“But what’s the point?” seems to be the lens through which we view most of life in the 21st century. We don’t like to waste time, effort, or money if there is not a tangible product. We live borderline utilitarian lives, asking ourselves “how does this serve me?” and quick to move on if the answer eludes us.
The trouble is that most of life takes place in gray areas. The places where we cannot hold an easy answer or result in our hands and say “look what I learned.” The places where we have to be content to dwell in ambiguity and simply shrug our shoulders. These gray areas are where the bulk of the humanities reside.
We’ve gotten stuck in a pattern of defending the humanities by attempting to prove their relevance, function, and appeal. In taking this stance, we fall into the same utilitarian mentality, trying to shove the humanities into a neat category by giving them a purpose.
But perhaps the humanities are not a means to an end. Perhaps they are an end in themselves. Perhaps certain things are worth doing, worth studying, worth investing in, worth loving, simply because people exist who are passionate about those very things.
In our society, we have built a hierarchy of value when it comes to work and education. Education is a means to an end, a necessary launching pad to a career in which one becomes a contributing member of society. But if education is only a means to an end, we have failed to recognize its intrinsic value, failed to honor that some things are simply worth knowing.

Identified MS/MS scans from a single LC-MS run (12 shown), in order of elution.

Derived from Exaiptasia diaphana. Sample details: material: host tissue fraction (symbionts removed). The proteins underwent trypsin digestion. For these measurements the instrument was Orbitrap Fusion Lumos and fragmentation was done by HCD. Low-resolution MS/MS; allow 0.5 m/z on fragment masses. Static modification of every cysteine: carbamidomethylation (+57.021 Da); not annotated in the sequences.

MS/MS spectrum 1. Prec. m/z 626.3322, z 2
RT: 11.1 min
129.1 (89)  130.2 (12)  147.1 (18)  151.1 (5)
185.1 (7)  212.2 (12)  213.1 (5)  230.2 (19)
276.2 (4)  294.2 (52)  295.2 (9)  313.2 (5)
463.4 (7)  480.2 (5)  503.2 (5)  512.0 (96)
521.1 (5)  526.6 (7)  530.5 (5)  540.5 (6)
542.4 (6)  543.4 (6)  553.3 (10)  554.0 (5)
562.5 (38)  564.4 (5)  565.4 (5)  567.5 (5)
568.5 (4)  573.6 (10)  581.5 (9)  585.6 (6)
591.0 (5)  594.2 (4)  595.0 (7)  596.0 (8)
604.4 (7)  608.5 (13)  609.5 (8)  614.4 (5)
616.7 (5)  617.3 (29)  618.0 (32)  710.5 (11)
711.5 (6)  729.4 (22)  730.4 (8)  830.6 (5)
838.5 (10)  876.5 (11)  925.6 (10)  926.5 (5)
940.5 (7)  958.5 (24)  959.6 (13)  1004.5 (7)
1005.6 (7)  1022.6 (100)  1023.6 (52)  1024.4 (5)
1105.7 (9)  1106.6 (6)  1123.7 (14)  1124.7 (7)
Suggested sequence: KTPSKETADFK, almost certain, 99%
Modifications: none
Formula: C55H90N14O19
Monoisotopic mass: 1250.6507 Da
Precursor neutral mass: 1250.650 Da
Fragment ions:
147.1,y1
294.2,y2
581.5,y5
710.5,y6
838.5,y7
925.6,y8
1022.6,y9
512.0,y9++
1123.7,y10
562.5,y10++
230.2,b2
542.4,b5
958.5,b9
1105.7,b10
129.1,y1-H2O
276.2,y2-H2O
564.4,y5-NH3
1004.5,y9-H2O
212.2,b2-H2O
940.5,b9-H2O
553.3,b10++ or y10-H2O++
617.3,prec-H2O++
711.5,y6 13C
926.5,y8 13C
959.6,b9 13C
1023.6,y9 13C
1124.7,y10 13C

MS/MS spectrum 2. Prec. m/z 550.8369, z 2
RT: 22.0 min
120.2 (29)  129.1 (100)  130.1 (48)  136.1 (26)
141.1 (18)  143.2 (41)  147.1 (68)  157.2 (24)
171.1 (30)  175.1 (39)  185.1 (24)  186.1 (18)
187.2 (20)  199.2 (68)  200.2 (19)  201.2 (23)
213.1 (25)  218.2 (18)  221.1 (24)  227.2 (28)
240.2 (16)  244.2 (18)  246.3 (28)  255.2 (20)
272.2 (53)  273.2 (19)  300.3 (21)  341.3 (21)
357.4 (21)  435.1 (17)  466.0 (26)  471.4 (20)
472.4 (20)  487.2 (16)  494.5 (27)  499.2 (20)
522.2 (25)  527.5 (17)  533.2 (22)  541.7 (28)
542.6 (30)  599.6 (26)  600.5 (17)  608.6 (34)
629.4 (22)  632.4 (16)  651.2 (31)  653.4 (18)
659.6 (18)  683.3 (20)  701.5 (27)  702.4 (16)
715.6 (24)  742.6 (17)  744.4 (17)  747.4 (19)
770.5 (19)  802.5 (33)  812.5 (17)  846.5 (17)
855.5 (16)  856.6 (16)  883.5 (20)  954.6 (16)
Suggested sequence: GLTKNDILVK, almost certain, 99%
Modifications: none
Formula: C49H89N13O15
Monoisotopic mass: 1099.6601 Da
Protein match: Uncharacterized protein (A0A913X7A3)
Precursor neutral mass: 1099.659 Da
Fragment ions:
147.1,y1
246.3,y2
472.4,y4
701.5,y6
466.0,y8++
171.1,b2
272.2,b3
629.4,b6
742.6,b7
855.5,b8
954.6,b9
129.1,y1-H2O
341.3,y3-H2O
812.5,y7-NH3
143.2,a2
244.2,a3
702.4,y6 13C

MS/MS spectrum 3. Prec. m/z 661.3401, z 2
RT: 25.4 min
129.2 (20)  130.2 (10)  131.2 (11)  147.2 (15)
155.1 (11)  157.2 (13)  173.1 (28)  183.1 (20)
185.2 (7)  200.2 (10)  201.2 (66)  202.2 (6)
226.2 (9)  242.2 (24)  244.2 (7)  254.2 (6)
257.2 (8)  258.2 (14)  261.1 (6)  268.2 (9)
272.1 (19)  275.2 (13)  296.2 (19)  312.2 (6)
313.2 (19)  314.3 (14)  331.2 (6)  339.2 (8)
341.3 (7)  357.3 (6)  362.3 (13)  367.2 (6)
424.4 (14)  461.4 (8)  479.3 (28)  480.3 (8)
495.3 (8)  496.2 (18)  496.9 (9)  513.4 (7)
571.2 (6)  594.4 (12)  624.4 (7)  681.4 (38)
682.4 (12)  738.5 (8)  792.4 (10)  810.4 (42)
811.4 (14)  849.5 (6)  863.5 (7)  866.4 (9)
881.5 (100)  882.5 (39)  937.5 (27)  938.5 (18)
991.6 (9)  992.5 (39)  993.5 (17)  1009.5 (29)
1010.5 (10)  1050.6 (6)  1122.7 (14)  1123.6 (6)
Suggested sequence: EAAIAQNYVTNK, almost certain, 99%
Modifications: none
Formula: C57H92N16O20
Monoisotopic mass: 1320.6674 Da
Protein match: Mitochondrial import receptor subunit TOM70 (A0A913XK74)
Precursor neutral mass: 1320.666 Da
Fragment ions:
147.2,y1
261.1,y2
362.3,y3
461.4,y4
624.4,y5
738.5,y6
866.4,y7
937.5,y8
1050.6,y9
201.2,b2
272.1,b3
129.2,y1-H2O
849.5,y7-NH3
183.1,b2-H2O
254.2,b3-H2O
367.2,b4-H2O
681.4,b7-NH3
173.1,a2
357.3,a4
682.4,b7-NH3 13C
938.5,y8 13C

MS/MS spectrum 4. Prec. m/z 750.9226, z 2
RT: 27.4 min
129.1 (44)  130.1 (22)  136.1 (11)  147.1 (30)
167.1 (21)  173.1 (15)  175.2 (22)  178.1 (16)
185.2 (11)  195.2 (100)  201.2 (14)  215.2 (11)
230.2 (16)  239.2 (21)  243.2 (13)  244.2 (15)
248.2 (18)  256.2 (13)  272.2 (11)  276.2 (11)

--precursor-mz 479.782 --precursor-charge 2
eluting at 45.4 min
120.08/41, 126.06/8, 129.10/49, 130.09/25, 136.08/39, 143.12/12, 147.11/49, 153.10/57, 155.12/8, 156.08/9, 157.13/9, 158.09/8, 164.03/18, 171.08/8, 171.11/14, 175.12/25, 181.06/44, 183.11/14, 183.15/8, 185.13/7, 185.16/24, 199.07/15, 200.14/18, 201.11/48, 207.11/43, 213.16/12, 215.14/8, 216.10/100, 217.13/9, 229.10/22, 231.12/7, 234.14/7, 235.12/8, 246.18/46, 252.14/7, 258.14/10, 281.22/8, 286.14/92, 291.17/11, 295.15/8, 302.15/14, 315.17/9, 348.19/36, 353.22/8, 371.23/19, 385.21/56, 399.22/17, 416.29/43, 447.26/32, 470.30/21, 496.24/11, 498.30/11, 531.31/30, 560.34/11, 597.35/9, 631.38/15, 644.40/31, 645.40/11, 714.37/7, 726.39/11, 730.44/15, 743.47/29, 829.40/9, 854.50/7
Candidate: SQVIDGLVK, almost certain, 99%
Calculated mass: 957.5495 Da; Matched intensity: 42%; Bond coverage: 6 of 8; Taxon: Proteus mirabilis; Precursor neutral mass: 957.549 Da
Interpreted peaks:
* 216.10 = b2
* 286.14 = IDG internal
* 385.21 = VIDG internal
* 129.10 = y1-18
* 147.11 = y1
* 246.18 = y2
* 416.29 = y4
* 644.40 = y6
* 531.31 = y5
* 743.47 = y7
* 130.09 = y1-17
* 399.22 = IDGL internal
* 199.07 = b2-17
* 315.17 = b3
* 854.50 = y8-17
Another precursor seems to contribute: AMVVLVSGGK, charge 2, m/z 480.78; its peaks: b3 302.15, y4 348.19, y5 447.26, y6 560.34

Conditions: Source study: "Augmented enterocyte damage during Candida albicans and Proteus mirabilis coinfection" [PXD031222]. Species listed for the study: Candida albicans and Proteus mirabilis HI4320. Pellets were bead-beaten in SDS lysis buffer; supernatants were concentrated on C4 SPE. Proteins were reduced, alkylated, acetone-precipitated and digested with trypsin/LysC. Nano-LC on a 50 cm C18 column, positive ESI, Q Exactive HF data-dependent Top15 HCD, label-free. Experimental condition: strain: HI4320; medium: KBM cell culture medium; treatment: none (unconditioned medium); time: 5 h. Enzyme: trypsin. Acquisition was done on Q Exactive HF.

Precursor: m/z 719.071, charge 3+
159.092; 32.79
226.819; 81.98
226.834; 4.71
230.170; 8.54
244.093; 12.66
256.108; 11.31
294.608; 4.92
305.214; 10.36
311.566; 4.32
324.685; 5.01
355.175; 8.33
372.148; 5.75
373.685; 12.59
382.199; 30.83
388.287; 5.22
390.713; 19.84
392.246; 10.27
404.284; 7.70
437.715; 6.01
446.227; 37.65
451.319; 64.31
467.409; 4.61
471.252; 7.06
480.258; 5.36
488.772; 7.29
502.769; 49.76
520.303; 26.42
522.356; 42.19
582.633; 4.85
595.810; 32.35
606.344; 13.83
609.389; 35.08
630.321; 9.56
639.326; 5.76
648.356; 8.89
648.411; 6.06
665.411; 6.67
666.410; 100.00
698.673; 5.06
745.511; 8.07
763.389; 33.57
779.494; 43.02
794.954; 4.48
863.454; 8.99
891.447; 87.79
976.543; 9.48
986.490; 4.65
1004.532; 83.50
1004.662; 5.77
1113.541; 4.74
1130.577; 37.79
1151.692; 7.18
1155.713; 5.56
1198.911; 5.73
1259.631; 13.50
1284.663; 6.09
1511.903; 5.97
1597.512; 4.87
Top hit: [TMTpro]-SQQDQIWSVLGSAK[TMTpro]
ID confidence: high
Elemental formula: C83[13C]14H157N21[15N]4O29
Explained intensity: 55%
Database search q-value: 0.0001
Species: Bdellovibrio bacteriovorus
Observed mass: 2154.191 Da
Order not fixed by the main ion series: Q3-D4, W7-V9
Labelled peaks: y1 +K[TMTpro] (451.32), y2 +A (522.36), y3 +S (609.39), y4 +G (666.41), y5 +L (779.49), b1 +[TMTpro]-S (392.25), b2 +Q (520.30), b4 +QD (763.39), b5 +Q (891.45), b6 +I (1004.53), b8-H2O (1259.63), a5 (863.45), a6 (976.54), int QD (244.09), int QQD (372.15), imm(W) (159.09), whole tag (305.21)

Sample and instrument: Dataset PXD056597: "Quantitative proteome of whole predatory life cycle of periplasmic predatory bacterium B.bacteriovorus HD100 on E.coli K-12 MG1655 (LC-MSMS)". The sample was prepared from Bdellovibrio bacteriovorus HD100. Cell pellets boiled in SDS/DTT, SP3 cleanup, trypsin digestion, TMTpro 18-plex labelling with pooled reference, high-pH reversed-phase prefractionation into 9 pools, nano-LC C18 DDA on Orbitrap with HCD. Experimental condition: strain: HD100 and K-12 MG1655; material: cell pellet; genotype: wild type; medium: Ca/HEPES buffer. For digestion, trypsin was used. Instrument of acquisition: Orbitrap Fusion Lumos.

The real tragedy, then, is not the steady decline of the humanities, but the lost love of learning. True learners seldom ask “what’s the point?” and instead, as Mary Oliver wrote, “say, ‘Look!,’ and laugh in astonishment, and bow their heads.” Maybe this is what our society has lost – a sense of wonder, astonishment, and delight in learning and leaning into what have not yet discovered.
The humanities do not require a comprehensive list of their attributes, a complex philosophical argument, or even empirical proof of their benefits. The humanities simply need passionate learners. Justin Stover drives home this crucial point in his article “There is No Case for the Humanities:”
The humanities and the university do need defenders, and the way to defend the humanities is to practice them. Vast expanses of humanistic inquiry are still in need of scholars and scholarship. Whole fields remain untilled. We do not need to spend our time justifying our existence. All we need to do is put our hand to the plow.
Still unconvinced? Here are some cold, hard facts:
LinkedIn lists creativity, persuasion, collaboration, and adaptability as the most desirable soft skills in 2019.
Humanities students do just as well as, or outperform, traditional STEM majors on the MCAT, and for the Graduate Management Admissions Test, Humanities majors average a score of 40 points higher than Business majors.
- Humanities Indicators, 2011: American Academy of Arts and Sciences
Over the course of their careers, humanities majors’ earnings equal or slightly exceed those of pre-professional and professional majors.
- Association of American Colleges & Universities
The top 10% of earners with history and philosophy backgrounds do better than those in computer sciences…Those in senior roles tend to have skills that are aligned with the arts.
- Brookings Institution’s Hamilton Project
Our vision is to create a community of learners enriched, engaged and enlightened through the humanities.